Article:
I'm bummed. I have abandoned the book at page 75. It, in my opinion, just was not interesting at all. The character development was slow and awkward. The story wasn't moving along at a speed that kept me interested.
At 75 pages in the story wasn't going much of anywhere even though I know, from reading summaries of the book, it does go somewhere but I questioned how tedious the journey might be when I started scanning and flipping through sections of the book. (This has become a sure sign that I am considering abandoning the title - I stop reading for a moment and start flipping and skimming to see if I can gauge whether it is going to pick up the pace or not.) Bulawayo takes the reader, through 10 year old Darling, from a shantytown in Zimbabwe to America. From my scanning the story line really never gained speed, nor did character development. I'm so bummed! I was super excited to pick up this book and I felt it held a lot of potential. But it was a tedious read and the stack of books I have on my nightstand that I believe hold some good and engaging reads ultimately prevailed.
While it may be a "follow-up" to Help, Thanks, Wow this newest slim book packed full of wisdom from Lamott can stand up all on its own thankyouverymuch. Really Lamott can do little wrong in her non-fiction and her last two have been perhaps the most profound of hers.
In Stitches Lamott shares patches of wisdom that helped her get through the pits, the sufferings of life, the wounds and she stitches those patches of wisdom together to create the most beautiful crazy quilt called Life. She generously shares these patches of wisdom with her readers in the hopes that others will also learn how to live life stitch by stitch.
As in Help, Thanks, Wow there is too much beauty in Lamott's words to try and relay here. I read it rather quickly as the wait list for it at the library is a mile long and I won't be allowed to renew it. As with Help, Thanks, Wow I will simply just have to buy the book and give it the read it deserves.
A beautiful first novel. And I feel a little badly because I abandoned a novel written by a native African earlier this month and love a book written by a Brit adopting the voice of a Nigerian girl. But not bad enough to not really like this title.
Blessing, a twelve-year old girl, is uprooted from her urban life in Lagos, Nigeria to her grandparents rural compound on the Niger Delta when her Father is caught with another woman and abandons her family for the new woman. Together with her Mother and brother, Ezikiel, she goes back in time and technology to a strange way of life. What ensues is a struggle to come to terms with the person her Mother is, her Father is, who her brother is turning out to be, and who she would like to be. Helping her sort it out is her Grandma, who takes her under her wing, and helps her find ways to soar. Watson creates a colorful cast of characters with Blessing's voice taking the lead. Through her eyes, and heart, we discover with her that things and people are not always as they seem and to be always learning and growing is ideal. Watson also takes the opportunity to weave into the story some important topics of concern such as oil production, genders, faiths, family dynamics. She doesn't camp on any of these topics but weaves them in to the story in such a seamless way that as the reader I felt connected to the topics and to the people they concerned and affected. I quickly read but also savored the 431 page book in an amount of time that surprised even me! The story flowed and kept me turning page after page as I wanted to see what each of the characters were going to do or say next. And I personally loved learning more, through a fiction story, about some topics that aren't talked about much in my circles. I'm always glad for more awareness about things that affect people in this world and explore how I might be able to do whatever I could no matter how small it may be.
A beautiful first novel. I'm glad to have read it.
I had this book on my "to-read" list for about two years before I finally decided to move it up and read it. It was only after I put it on hold at the library that I discovered a movie is out this season based on the book! So I decided choosing to read the book now is perfect timing. And it was. When I put it on hold I was #37 at the time (which confused me then, now that I know a movie is out it makes sense) and a friend just posted yesterday that she is #267 on the hold list and we are in the same library system. Crazy what a movie will do for the popularity of a book.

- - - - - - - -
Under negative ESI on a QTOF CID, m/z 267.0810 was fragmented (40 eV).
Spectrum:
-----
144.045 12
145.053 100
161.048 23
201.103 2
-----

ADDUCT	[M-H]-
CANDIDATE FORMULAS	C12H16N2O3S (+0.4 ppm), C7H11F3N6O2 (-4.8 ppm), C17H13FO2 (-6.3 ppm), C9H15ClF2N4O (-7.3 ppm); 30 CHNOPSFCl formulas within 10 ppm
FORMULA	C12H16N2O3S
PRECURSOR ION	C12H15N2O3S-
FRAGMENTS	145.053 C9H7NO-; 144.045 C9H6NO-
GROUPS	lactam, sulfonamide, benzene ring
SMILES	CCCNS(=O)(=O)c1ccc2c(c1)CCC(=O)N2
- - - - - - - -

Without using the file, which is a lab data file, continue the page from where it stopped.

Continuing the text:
When I picked up my copy I was shocked at its weight! 550 pages of pure novel, nothing superfluous before or after the actual story. I thought to myself, "Oy. With my life the way it is these days it's going to take me *years* to get through this book and it will be basically the only one I read for the month!" Well, I couldn't have been more wrong.
I picked up the book late one Sunday afternoon and by 11:30 pm (of the same Sunday), after having made dinner and watched the 2 hour Psyche Musical *grin*, I finished all 550 pages. I couldn't put it down in my head and so I knew there was no way I could put it down without finishing it before going to bed. That's right, I surprised even myself with how quickly I read the 550 pages. I rarely surprise myself, btw. While I mashed potatoes I thought about the story, anticipating where it was leading, thinking through was was happening at the place I had to put it down to mash the potatoes. During commercial breaks for the Psyche musical I snuck in paragraphs, engaged and hungry for more of the story. And if you are keeping track this was my second lengthy novel for the weekend. Between Friday and Sunday morning I finished off a 430 page book (see above Tiny Sunbirds, Far Away for my review on it)! Clearly my life needing a reading break in it. But back to this book.
Markus Zusak gives us a wonderful story about a really dark time. He uses the most interesting POV and in the most interesting way. Another review I read called it "experimental". I can see what they are saying, the POV and style of the book is very different than anything I have read before. At first I wasn't sure if I understand the style, the layout, the content of the chapters but then by about chapter 2-3 I caught on and was fine with it. The POV I caught on to pretty much by page 2 but it fascinated me and I kept turning over the POV's voice in my head.
The story is of Liesel and we meet her in Germany January 1939. She is nine, almost ten, and her mother is taking her and her brother to a foster home in a town near Munich. Tragedy has already struck Liesel's young life and more is about to come. But as the POV says, that's later and we'll get there. Liesel is our book thief and the thieving starts innocently enough but turns into something that empowers her. She is indifferent to the politics of her day but as her understanding grows so does her anger and disgust and sadness.